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Albuquerque: “It Was a Good Fight Until I Got Hit”

Ricky Taylor, Filipe Albuquerque differ on race-deciding collision…

Photo: Vision Sport Agency

Photo: Vision Sport Agency

Filipe Albuquerque said he was frustrated by his near-miss in the 55th Rolex 24 at Daytona, saying he wished there would have been more sportsmanship on display in the waning minutes.

Ricky Taylor won the race for Wayne Taylor Racing with a daring, controversial move to the inside of Albuquerque’s Action Express Racing Cadillac DPi-V.R that delivered the team its long sought after second win in the endurance classic.

Taylor, driving WTR’s No. 10 Cadillac, dove for a narrow gap inside of Albuquerque’s race-leading No. 5 Cadillac at the entrance of Turn 1 with just minutes remaining in the race, only for the two to make contact fighting for the same piece of real estate.

Albuquerque got the worst of the contact, spinning wide in the turn while Taylor continued on.

The contact was reviewed by race control and no action was taken, leaving Taylor in position to claim his first Rolex 24 win along with co-drivers Jordan Taylor, Jeff Gordon, and Max Angelelli.

Understandably, given everything was at stake, the pair of drivers offered somewhat differing accounts of the event in the post-race press conference.

“It was a good fight until I got hit,” Albuquerque said. “To be honest, there wasn’t that much to say.

“There were some GTs in front of me so I could not brake so late, and I closed the door, but then I got spun. There is not much to say. The officials took the decision. It is what it is, and I finished second.”

Taylor defended his actions, and added that he had long been contemplating such a maneuver should the situation merit it.

“I had been working on it for a while… analyzing where we were strong and where we weren’t strong,” Ricky Taylor said. “I mean, it’s the 24. Everybody’s going to take a risk.

“The way I saw it, we were coming through GT traffic, we were closing on him. He’d been struggling in Turn 1. His car didn’t look very good there. We were really strong on the brakes.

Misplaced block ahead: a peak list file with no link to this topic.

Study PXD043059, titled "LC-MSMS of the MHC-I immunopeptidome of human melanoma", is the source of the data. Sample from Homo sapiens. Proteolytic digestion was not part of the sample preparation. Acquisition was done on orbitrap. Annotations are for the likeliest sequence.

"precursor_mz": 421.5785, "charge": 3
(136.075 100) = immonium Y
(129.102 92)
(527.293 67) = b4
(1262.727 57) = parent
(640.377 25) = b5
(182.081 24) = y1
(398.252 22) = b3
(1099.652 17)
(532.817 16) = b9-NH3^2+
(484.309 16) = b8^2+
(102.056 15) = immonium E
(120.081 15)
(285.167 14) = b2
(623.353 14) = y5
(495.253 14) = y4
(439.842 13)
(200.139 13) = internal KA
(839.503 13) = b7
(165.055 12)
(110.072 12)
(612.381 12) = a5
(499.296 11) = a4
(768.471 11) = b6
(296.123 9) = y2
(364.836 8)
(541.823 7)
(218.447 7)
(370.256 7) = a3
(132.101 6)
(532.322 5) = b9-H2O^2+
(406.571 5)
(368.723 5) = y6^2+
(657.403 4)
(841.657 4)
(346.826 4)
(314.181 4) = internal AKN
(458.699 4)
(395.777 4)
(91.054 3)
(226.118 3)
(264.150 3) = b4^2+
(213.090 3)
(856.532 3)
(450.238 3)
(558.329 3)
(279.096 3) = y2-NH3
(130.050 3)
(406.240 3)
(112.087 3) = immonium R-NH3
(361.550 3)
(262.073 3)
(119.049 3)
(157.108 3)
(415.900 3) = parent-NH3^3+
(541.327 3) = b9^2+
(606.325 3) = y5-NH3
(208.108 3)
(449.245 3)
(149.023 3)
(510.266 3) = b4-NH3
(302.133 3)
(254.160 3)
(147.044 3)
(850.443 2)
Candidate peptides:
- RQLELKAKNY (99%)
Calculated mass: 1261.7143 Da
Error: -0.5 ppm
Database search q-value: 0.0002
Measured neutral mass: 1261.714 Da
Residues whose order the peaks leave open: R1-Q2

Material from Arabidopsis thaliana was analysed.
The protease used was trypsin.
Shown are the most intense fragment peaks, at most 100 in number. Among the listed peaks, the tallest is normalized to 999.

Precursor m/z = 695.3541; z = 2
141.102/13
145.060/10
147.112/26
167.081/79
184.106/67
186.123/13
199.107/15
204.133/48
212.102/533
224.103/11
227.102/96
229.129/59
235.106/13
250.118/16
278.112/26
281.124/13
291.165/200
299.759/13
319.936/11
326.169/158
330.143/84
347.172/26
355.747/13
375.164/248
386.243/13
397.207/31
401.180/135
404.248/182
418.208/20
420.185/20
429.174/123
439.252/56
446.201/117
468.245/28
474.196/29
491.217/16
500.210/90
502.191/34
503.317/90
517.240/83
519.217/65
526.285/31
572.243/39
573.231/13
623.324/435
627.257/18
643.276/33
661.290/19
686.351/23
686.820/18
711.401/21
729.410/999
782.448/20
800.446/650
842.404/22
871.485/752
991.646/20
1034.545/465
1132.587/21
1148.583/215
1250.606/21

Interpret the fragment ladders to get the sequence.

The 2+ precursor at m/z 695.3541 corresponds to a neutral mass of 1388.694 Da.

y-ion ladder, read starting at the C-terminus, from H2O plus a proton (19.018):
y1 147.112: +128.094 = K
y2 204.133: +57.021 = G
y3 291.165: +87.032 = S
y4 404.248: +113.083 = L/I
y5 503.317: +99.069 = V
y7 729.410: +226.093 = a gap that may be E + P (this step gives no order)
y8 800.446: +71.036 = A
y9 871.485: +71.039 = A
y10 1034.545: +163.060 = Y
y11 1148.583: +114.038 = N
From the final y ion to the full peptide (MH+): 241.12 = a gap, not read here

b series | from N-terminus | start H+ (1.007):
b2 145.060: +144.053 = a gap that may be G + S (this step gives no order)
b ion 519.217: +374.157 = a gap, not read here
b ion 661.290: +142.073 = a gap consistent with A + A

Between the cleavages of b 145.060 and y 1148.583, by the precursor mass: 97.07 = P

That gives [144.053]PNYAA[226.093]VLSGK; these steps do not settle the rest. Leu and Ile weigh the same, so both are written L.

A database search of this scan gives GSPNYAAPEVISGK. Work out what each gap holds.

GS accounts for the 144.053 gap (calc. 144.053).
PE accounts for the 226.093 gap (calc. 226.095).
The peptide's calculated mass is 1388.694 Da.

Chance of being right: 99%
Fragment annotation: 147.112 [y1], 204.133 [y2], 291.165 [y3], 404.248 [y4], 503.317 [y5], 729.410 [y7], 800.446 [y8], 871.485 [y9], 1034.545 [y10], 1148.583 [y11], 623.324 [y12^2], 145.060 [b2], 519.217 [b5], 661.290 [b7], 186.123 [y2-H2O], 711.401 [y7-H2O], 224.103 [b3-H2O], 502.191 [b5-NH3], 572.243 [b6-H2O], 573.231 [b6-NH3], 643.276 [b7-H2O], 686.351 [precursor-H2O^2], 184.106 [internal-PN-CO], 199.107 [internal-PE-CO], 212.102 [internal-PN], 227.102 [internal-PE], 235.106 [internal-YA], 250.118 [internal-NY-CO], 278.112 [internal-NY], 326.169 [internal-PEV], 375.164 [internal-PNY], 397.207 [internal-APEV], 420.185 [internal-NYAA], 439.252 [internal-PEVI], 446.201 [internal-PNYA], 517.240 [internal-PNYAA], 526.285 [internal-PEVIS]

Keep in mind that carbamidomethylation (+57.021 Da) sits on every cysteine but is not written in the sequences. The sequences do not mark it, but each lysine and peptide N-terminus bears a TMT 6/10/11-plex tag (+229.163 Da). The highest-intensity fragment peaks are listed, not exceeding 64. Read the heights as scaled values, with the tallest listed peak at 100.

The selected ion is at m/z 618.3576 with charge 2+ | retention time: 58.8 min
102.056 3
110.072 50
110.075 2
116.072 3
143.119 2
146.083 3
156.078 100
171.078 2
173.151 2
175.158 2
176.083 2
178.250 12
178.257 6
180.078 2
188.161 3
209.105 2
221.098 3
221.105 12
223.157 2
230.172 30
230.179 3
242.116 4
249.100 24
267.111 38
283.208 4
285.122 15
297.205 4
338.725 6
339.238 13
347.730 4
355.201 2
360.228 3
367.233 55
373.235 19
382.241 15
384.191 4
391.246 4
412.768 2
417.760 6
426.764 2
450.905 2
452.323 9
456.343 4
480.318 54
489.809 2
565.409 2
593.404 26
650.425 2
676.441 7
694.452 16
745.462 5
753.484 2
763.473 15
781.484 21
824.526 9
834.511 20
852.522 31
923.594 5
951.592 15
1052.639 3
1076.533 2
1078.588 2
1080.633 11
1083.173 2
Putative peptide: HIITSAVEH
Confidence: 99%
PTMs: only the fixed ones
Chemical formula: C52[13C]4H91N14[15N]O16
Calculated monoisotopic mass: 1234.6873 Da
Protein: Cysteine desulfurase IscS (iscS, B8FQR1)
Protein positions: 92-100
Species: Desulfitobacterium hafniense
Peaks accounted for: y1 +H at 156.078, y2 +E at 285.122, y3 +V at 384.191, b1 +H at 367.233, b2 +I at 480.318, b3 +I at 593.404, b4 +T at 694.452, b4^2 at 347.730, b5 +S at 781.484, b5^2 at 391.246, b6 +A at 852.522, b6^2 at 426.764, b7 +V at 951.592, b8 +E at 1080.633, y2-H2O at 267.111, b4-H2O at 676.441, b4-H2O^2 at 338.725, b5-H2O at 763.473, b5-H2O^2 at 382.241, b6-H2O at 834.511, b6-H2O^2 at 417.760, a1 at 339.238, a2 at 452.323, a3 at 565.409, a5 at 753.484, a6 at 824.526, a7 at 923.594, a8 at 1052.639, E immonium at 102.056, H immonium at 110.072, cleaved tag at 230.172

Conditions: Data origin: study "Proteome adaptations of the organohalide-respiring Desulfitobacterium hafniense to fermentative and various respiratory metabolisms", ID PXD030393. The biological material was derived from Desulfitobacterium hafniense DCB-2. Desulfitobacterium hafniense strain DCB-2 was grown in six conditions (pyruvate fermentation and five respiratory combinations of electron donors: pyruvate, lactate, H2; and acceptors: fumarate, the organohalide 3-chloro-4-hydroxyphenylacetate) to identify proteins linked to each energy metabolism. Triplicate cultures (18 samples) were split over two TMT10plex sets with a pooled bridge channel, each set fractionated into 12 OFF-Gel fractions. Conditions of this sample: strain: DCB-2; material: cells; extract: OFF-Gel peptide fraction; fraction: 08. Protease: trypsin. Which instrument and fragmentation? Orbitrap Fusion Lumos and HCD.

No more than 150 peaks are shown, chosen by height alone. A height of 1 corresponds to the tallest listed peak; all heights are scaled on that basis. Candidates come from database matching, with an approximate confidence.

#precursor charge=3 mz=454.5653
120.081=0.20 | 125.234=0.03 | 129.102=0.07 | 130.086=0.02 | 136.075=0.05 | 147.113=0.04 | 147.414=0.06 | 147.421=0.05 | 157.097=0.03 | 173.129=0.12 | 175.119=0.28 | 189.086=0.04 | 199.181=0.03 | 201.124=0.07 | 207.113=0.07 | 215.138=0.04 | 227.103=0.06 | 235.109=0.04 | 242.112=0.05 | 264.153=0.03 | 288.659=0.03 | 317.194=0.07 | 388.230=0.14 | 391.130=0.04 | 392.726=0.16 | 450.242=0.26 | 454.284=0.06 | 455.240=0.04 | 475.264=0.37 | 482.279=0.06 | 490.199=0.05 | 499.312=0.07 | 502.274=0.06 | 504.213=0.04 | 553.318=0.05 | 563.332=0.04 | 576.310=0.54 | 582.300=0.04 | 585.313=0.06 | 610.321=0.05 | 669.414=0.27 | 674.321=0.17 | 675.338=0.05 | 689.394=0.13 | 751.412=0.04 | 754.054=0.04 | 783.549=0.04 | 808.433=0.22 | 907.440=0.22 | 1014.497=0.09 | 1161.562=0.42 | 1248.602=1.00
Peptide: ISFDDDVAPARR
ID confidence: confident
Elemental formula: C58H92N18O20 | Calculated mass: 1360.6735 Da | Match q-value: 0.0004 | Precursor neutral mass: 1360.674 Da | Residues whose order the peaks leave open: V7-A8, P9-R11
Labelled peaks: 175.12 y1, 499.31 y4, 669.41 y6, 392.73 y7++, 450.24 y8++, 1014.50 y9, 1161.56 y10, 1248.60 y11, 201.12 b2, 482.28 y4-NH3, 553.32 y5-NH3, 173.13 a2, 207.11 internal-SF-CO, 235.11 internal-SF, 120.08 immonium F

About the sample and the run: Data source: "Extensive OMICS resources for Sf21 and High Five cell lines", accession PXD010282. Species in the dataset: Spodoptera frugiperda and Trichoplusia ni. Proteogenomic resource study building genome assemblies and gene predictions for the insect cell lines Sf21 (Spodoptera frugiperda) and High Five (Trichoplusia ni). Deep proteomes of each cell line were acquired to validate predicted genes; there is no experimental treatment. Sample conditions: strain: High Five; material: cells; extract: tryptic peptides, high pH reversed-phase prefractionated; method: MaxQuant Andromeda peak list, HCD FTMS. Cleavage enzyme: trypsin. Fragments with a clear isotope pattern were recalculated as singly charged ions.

“I have thought about doing this for years and years. People always open up after that little kink in Turn 1. They always open up their hands a little bit, and it’s just so easy there to release the brake and pop it in there.

“If you get enough alongside, you can make it work. I think he saw me coming, he saw me committing, and like he said, he closed the door.”

Albuquerque drew a comparison to cycling when asked how he would have handled the closing moments of the race had the shoe been on the other foot.

“In Tour de France, when one guy falls, they wait for the other guy,” said the Portuguese ace. “I probably would have done the same, because this is a big race, right?

“We need to do whatever we can: we dive in, we brake late, we knew that he as better under braking. It happens, it really happens.

“But if it’s a true racer, he made a mistake, just back off. Don’t leave, right? But he left. It’s what it is. To be honest, a true racer in my opinion, deep inside I would feel a little ashamed with the win.”

For Taylor, who had finished second twice without winning the Rolex 24 before Sunday’s breakthrough, finishing in second place again was not going to be an option.

“From my perspective, it was Max’s last race, there were a lot of emotions going on,” he said. “I wanted to win terribly.

“We were either going to make a move, do something, and win, or we were going to sit there in second and wait for next year. I didn’t want to do that.”

Ryan Myrehn is an Indianapolis-based broadcaster and reporter. In addition to his work covering primarily domestic sports car racing for Sportscar365, he is the lead announcer for SRO America's TV coverage as well as a pit reporter for IndyCar Radio. Myrehn, a graduate of DePauw University, is also the host of Sportscar365's “Double Stint” Podcast.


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